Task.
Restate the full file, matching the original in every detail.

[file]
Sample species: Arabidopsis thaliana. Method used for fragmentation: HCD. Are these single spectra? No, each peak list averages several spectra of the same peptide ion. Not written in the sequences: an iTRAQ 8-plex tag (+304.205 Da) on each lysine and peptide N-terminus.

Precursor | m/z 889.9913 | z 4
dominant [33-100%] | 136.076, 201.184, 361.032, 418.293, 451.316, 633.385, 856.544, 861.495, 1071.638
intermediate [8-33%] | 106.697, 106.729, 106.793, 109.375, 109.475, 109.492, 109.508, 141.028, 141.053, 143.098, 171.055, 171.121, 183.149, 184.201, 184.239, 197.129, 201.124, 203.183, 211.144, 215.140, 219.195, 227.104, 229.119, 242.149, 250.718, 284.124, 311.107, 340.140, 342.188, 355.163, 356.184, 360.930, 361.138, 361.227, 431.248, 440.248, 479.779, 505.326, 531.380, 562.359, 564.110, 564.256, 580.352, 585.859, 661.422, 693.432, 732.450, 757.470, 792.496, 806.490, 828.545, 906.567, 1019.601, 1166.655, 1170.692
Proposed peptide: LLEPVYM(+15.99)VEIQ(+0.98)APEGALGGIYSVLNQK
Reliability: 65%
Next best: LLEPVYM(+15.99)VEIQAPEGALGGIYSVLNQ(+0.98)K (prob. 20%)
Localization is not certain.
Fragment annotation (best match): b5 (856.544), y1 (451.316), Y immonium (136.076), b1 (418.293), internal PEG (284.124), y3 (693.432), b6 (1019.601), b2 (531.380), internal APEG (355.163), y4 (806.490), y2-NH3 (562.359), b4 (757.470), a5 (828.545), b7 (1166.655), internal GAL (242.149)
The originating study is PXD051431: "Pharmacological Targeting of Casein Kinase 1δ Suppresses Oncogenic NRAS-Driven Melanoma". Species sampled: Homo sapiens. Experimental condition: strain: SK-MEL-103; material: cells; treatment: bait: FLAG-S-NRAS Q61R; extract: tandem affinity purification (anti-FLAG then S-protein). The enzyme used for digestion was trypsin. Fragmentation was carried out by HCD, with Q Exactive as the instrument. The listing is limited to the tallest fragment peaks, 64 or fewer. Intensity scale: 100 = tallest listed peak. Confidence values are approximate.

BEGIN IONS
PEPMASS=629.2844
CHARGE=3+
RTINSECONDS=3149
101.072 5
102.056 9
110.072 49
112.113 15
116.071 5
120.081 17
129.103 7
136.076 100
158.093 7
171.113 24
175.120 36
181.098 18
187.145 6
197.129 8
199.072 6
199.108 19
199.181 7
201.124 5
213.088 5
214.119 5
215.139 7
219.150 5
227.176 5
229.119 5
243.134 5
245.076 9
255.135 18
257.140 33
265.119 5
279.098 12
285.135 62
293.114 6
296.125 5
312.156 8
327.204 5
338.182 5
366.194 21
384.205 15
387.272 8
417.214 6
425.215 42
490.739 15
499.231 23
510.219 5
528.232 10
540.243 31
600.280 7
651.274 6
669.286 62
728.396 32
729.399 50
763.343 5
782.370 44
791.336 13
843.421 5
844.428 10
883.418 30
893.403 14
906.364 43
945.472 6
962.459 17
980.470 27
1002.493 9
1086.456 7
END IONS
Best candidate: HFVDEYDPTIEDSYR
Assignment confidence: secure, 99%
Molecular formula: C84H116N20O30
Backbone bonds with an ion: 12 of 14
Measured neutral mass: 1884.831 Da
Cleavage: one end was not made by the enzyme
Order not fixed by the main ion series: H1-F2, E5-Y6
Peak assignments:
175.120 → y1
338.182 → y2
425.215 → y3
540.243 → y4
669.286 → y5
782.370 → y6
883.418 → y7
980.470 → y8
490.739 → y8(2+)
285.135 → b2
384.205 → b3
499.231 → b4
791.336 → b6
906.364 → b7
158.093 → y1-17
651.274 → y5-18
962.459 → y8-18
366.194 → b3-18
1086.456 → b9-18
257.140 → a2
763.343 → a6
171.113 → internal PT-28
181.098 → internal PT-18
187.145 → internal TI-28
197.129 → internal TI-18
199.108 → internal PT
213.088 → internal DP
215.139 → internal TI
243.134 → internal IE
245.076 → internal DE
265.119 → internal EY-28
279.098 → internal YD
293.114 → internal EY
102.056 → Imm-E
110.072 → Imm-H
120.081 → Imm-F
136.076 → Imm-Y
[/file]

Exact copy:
Sample species: Arabidopsis thaliana. Method used for fragmentation: HCD. Are these single spectra? No, each peak list averages several spectra of the same peptide ion. Not written in the sequences: an iTRAQ 8-plex tag (+304.205 Da) on each lysine and peptide N-terminus.

Precursor | m/z 889.9913 | z 4
dominant [33-100%] | 136.076, 201.184, 361.032, 418.293, 451.316, 633.385, 856.544, 861.495, 1071.638
intermediate [8-33%] | 106.697, 106.729, 106.793, 109.375, 109.475, 109.492, 109.508, 141.028, 141.053, 143.098, 171.055, 171.121, 183.149, 184.201, 184.239, 197.129, 201.124, 203.183, 211.144, 215.140, 219.195, 227.104, 229.119, 242.149, 250.718, 284.124, 311.107, 340.140, 342.188, 355.163, 356.184, 360.930, 361.138, 361.227, 431.248, 440.248, 479.779, 505.326, 531.380, 562.359, 564.110, 564.256, 580.352, 585.859, 661.422, 693.432, 732.450, 757.470, 792.496, 806.490, 828.545, 906.567, 1019.601, 1166.655, 1170.692
Proposed peptide: LLEPVYM(+15.99)VEIQ(+0.98)APEGALGGIYSVLNQK
Reliability: 65%
Next best: LLEPVYM(+15.99)VEIQAPEGALGGIYSVLNQ(+0.98)K (prob. 20%)
Localization is not certain.
Fragment annotation (best match): b5 (856.544), y1 (451.316), Y immonium (136.076), b1 (418.293), internal PEG (284.124), y3 (693.432), b6 (1019.601), b2 (531.380), internal APEG (355.163), y4 (806.490), y2-NH3 (562.359), b4 (757.470), a5 (828.545), b7 (1166.655), internal GAL (242.149)
The originating study is PXD051431: "Pharmacological Targeting of Casein Kinase 1δ Suppresses Oncogenic NRAS-Driven Melanoma". Species sampled: Homo sapiens. Experimental condition: strain: SK-MEL-103; material: cells; treatment: bait: FLAG-S-NRAS Q61R; extract: tandem affinity purification (anti-FLAG then S-protein). The enzyme used for digestion was trypsin. Fragmentation was carried out by HCD, with Q Exactive as the instrument. The listing is limited to the tallest fragment peaks, 64 or fewer. Intensity scale: 100 = tallest listed peak. Confidence values are approximate.

BEGIN IONS
PEPMASS=629.2844
CHARGE=3+
RTINSECONDS=3149
101.072 5
102.056 9
110.072 49
112.113 15
116.071 5
120.081 17
129.103 7
136.076 100
158.093 7
171.113 24
175.120 36
181.098 18
187.145 6
197.129 8
199.072 6
199.108 19
199.181 7
201.124 5
213.088 5
214.119 5
215.139 7
219.150 5
227.176 5
229.119 5
243.134 5
245.076 9
255.135 18
257.140 33
265.119 5
279.098 12
285.135 62
293.114 6
296.125 5
312.156 8
327.204 5
338.182 5
366.194 21
384.205 15
387.272 8
417.214 6
425.215 42
490.739 15
499.231 23
510.219 5
528.232 10
540.243 31
600.280 7
651.274 6
669.286 62
728.396 32
729.399 50
763.343 5
782.370 44
791.336 13
843.421 5
844.428 10
883.418 30
893.403 14
906.364 43
945.472 6
962.459 17
980.470 27
1002.493 9
1086.456 7
END IONS
Best candidate: HFVDEYDPTIEDSYR
Assignment confidence: secure, 99%
Molecular formula: C84H116N20O30
Backbone bonds with an ion: 12 of 14
Measured neutral mass: 1884.831 Da
Cleavage: one end was not made by the enzyme
Order not fixed by the main ion series: H1-F2, E5-Y6
Peak assignments:
175.120 → y1
338.182 → y2
425.215 → y3
540.243 → y4
669.286 → y5
782.370 → y6
883.418 → y7
980.470 → y8
490.739 → y8(2+)
285.135 → b2
384.205 → b3
499.231 → b4
791.336 → b6
906.364 → b7
158.093 → y1-17
651.274 → y5-18
962.459 → y8-18
366.194 → b3-18
1086.456 → b9-18
257.140 → a2
763.343 → a6
171.113 → internal PT-28
181.098 → internal PT-18
187.145 → internal TI-28
197.129 → internal TI-18
199.108 → internal PT
213.088 → internal DP
215.139 → internal TI
243.134 → internal IE
245.076 → internal DE
265.119 → internal EY-28
279.098 → internal YD
293.114 → internal EY
102.056 → Imm-E
110.072 → Imm-H
120.081 → Imm-F
136.076 → Imm-Y